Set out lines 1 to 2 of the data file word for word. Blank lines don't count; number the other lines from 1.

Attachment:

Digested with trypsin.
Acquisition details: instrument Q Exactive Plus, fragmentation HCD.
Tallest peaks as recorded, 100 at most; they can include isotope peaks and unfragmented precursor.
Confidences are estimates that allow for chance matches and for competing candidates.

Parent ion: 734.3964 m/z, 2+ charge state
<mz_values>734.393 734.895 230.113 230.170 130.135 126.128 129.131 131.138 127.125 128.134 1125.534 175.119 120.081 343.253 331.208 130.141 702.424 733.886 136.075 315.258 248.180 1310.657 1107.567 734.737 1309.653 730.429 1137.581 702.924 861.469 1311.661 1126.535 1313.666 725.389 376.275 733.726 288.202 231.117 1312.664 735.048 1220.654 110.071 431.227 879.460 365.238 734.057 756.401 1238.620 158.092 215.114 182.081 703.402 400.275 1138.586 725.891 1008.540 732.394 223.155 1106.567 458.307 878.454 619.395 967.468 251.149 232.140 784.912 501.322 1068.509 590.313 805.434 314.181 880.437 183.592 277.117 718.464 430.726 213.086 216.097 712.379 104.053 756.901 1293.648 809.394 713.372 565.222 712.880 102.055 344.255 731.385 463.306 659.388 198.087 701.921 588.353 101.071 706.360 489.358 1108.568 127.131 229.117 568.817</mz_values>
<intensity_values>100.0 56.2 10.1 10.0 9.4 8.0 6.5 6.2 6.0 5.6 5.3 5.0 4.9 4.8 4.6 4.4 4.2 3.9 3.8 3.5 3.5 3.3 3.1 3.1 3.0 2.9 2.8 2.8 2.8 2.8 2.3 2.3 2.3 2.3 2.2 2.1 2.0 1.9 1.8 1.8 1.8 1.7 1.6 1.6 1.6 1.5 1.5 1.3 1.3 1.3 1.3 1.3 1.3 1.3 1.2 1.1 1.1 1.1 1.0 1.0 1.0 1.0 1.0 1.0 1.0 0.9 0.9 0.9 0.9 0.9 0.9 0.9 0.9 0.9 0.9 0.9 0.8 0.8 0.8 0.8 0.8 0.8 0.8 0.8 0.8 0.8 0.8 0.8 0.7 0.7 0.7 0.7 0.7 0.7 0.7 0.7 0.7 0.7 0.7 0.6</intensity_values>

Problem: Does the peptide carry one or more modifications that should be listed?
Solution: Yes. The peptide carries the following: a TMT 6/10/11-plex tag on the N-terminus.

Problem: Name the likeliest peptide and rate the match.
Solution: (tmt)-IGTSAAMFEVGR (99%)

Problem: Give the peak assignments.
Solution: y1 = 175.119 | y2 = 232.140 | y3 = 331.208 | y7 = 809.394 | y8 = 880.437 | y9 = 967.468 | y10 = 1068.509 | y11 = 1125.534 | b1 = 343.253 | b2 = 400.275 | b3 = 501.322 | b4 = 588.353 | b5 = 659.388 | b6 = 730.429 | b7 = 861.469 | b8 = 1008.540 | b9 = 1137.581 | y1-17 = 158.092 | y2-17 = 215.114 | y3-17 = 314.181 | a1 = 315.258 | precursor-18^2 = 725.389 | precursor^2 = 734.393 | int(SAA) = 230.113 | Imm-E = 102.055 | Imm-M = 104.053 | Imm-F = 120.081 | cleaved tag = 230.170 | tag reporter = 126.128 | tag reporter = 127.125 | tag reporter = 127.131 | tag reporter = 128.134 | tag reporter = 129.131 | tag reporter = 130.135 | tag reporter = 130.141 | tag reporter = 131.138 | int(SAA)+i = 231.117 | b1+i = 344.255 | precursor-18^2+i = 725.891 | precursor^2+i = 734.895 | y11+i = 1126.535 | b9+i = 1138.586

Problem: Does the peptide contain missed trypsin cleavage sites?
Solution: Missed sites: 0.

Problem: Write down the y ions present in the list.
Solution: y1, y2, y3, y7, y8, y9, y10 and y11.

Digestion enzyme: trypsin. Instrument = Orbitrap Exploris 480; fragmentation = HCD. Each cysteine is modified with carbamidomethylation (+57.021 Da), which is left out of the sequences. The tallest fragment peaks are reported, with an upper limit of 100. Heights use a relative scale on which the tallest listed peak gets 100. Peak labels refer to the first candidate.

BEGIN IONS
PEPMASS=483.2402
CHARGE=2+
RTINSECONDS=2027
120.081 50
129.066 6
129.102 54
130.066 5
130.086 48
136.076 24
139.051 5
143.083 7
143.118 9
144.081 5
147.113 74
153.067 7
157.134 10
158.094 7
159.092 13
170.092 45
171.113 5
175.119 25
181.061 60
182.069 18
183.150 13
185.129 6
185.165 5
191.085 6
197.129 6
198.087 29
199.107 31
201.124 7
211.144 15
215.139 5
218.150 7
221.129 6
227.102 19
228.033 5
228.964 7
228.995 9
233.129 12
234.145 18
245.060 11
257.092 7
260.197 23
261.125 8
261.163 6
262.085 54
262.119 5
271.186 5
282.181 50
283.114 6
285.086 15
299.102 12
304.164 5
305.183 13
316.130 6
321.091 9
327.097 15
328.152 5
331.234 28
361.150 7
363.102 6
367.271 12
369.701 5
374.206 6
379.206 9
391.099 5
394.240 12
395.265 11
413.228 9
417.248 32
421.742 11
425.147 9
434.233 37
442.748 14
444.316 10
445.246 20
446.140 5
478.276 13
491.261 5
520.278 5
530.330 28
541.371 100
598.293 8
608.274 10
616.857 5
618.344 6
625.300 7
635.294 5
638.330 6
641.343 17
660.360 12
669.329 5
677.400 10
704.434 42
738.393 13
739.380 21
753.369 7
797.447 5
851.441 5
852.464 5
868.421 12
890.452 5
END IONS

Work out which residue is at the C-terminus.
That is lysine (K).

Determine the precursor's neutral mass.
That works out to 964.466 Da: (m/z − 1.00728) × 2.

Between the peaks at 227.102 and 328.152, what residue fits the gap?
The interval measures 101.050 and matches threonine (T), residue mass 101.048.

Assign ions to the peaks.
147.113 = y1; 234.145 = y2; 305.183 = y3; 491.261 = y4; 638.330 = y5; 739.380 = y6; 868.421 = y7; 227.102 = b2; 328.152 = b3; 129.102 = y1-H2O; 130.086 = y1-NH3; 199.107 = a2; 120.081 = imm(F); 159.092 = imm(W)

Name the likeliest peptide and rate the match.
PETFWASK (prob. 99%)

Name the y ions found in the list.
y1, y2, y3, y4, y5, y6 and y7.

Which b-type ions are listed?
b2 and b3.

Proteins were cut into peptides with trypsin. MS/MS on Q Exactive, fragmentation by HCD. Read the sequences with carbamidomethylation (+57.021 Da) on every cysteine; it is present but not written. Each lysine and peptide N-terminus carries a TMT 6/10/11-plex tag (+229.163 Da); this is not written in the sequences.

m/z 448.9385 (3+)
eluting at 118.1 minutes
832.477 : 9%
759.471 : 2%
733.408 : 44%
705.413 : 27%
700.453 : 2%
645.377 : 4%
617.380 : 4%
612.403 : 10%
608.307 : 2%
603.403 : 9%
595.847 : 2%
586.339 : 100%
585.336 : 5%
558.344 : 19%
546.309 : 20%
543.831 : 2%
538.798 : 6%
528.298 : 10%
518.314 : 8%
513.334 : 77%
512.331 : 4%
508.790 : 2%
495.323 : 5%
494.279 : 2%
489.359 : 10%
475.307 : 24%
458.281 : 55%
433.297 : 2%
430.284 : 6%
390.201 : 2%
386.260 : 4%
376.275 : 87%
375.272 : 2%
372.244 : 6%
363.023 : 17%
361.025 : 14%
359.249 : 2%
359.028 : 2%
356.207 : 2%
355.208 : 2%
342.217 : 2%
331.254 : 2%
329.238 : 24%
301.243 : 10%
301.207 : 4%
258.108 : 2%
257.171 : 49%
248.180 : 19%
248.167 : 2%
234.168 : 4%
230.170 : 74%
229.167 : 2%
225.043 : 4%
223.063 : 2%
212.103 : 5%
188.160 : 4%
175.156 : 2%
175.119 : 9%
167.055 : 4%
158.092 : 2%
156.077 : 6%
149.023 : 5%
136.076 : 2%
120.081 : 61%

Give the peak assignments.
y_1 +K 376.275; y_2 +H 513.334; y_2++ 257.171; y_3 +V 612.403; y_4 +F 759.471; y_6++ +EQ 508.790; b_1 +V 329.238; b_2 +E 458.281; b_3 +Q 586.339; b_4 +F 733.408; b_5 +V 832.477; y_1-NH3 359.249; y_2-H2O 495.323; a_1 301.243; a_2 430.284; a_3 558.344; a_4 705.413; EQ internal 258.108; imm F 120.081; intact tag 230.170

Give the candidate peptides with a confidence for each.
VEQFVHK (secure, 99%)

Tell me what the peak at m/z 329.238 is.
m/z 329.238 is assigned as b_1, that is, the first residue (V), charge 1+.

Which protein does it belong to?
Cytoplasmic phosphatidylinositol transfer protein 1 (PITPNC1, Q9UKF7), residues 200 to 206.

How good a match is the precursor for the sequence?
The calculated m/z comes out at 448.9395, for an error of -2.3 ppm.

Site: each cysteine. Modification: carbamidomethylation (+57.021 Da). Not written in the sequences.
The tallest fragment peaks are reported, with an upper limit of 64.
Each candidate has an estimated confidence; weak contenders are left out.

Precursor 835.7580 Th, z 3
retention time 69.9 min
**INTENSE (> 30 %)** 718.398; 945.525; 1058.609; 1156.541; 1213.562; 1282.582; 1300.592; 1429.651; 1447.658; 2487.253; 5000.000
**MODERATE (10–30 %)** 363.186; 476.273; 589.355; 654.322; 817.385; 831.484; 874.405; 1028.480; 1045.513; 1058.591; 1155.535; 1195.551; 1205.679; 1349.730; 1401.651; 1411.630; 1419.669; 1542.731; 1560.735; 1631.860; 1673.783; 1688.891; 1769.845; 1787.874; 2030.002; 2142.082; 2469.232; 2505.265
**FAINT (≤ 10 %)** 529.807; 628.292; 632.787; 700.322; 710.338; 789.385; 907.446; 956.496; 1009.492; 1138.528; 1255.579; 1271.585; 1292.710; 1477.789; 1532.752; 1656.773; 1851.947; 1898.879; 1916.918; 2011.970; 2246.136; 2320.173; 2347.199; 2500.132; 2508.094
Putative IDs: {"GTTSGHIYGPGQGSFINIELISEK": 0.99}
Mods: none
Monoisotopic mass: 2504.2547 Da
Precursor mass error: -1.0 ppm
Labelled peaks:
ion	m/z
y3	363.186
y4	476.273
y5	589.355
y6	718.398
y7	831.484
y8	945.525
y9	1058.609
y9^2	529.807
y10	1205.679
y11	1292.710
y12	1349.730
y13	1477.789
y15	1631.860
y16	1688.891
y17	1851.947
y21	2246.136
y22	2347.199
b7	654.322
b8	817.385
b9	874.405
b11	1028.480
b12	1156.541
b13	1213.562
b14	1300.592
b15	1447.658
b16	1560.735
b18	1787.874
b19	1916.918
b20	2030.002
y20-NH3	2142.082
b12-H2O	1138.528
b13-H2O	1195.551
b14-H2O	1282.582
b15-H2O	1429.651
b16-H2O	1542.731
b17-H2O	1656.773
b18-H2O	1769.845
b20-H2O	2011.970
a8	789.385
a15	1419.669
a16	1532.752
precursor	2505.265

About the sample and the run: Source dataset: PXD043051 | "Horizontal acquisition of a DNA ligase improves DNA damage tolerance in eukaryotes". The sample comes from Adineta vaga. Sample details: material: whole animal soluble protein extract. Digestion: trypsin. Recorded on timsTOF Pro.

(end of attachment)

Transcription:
Digested with trypsin.
Acquisition details: instrument Q Exactive Plus, fragmentation HCD.